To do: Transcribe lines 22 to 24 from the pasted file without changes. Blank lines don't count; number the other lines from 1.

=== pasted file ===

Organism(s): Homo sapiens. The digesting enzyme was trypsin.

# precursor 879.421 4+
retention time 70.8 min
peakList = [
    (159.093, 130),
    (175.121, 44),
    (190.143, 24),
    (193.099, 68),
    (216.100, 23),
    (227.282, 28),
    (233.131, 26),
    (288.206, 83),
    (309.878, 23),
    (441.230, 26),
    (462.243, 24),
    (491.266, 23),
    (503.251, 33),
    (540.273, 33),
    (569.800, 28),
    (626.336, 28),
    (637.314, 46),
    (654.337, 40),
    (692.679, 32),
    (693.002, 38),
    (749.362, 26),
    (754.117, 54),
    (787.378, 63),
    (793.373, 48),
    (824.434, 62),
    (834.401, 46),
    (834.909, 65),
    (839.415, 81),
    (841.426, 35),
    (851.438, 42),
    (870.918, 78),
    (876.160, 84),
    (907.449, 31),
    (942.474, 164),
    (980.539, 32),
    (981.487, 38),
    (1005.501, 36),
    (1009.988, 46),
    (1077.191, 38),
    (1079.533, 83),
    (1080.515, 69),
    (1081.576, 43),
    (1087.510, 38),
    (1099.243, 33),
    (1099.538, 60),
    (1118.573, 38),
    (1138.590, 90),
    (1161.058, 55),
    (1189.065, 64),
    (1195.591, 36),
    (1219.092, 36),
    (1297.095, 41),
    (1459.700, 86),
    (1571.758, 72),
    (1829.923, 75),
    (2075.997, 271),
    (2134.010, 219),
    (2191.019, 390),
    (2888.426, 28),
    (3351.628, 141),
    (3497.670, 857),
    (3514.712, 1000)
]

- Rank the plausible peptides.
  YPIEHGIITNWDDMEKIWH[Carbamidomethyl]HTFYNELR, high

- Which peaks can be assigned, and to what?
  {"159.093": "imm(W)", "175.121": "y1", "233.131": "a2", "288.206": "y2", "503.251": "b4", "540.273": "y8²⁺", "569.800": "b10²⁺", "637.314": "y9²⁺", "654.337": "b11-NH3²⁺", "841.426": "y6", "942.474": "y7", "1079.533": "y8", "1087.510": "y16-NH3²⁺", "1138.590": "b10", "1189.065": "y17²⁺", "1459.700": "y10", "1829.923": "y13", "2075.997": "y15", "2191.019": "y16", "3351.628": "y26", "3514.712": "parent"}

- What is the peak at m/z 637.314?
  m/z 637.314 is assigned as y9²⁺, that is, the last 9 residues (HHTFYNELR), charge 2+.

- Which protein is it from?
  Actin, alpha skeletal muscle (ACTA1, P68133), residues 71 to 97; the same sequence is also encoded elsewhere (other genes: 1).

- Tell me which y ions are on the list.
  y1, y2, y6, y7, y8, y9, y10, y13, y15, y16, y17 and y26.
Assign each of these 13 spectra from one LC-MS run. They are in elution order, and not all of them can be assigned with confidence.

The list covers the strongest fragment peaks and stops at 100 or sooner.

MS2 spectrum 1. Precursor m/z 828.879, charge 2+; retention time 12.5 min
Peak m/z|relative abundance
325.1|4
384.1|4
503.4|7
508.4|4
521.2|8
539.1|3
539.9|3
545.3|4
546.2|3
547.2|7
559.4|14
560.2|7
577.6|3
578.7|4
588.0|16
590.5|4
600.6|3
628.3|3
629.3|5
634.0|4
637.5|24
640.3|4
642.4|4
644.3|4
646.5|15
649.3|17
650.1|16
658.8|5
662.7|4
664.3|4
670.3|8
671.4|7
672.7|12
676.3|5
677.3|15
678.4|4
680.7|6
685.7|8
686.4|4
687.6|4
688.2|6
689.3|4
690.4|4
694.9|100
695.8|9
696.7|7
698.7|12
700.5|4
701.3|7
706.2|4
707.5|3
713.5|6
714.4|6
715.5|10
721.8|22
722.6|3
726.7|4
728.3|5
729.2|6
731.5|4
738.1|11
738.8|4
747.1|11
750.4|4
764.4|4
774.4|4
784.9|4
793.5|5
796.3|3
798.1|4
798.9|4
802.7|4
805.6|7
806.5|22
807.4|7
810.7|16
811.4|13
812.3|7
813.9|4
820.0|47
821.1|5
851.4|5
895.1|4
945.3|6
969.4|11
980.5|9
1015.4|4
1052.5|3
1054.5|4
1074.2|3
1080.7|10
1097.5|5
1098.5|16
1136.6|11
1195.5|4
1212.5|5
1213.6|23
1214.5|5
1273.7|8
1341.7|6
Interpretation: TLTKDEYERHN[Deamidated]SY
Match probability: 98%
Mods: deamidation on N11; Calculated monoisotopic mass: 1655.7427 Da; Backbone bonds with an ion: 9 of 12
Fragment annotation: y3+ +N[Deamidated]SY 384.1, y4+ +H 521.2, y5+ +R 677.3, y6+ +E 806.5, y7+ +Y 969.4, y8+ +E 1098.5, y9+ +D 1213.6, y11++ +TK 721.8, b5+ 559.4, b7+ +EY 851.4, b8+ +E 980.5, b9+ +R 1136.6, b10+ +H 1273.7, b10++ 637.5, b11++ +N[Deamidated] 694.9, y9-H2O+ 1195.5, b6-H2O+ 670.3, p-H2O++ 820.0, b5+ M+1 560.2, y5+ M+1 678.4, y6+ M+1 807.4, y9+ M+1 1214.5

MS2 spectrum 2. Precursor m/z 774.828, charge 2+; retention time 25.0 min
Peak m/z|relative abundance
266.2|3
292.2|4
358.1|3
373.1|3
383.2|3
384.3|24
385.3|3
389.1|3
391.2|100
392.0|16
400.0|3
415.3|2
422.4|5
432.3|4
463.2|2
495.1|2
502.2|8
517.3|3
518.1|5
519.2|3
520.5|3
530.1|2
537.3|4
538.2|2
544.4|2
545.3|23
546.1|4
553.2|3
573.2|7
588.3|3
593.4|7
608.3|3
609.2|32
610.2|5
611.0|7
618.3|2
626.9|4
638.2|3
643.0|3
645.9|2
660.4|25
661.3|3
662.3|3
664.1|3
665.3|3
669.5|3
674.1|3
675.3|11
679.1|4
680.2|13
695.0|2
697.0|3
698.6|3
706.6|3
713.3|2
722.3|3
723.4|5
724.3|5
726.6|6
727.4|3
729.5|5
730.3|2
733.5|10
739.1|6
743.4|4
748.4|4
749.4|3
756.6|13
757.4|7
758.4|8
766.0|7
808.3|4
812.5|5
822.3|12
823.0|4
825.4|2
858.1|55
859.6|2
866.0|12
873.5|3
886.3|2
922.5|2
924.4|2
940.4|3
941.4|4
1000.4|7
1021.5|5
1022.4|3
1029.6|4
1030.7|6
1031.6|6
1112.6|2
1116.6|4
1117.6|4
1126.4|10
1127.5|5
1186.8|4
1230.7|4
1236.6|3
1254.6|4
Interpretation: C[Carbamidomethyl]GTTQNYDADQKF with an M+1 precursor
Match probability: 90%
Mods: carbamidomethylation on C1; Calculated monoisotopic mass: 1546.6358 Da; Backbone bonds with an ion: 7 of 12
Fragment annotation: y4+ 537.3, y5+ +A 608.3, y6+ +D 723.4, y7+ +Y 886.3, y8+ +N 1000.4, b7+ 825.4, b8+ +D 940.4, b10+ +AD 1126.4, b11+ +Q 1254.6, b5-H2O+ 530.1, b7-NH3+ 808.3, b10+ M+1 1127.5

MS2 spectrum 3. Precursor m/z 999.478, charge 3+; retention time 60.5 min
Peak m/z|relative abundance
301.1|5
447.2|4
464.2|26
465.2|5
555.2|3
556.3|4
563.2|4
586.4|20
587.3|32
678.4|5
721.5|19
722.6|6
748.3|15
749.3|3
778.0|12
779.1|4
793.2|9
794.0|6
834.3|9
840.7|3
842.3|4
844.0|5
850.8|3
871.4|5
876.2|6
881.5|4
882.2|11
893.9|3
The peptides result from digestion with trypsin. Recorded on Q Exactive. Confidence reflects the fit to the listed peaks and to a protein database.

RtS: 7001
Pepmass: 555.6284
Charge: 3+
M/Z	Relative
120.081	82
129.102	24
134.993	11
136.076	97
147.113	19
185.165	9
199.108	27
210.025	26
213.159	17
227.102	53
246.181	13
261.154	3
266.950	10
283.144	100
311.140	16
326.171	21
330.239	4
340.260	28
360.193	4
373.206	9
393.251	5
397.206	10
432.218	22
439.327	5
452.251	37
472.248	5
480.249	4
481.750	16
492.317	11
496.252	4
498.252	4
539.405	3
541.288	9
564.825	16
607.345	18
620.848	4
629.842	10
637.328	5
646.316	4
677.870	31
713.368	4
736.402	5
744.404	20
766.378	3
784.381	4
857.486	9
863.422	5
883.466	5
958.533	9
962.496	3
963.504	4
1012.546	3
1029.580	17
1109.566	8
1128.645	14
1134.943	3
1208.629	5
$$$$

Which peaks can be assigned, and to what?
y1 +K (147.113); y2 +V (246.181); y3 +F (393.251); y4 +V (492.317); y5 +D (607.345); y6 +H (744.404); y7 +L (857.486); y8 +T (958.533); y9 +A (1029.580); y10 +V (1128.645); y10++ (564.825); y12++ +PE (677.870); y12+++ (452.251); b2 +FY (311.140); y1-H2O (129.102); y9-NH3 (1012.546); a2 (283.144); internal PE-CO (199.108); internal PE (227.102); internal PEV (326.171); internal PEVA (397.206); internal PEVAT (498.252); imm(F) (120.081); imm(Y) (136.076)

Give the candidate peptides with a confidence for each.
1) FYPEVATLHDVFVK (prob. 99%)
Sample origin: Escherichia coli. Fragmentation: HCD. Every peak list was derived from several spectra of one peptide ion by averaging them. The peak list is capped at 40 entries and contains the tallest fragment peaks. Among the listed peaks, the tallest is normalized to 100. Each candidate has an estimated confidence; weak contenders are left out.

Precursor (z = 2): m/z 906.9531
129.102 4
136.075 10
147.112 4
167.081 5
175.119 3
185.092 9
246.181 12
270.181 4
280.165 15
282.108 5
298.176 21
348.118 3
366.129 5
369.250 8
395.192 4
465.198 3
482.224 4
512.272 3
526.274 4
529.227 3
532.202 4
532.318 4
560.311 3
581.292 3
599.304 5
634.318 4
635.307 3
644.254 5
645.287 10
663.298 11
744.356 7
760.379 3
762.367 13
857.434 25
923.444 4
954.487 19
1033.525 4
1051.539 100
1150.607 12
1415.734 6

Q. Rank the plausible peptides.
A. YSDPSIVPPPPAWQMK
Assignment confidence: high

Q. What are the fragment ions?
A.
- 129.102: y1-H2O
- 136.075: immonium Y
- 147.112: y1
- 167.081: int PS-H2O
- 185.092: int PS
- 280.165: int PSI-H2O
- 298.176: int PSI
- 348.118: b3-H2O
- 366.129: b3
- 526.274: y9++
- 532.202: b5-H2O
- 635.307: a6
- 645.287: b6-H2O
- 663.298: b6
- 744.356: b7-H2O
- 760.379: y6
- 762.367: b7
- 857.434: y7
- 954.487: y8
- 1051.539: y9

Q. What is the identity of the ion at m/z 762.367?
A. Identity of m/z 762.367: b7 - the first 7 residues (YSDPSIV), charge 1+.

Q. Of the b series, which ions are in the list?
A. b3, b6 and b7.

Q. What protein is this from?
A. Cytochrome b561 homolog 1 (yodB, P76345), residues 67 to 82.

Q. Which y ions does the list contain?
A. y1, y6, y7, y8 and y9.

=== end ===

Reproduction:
    (654.337, 40),
    (692.679, 32),
    (693.002, 38),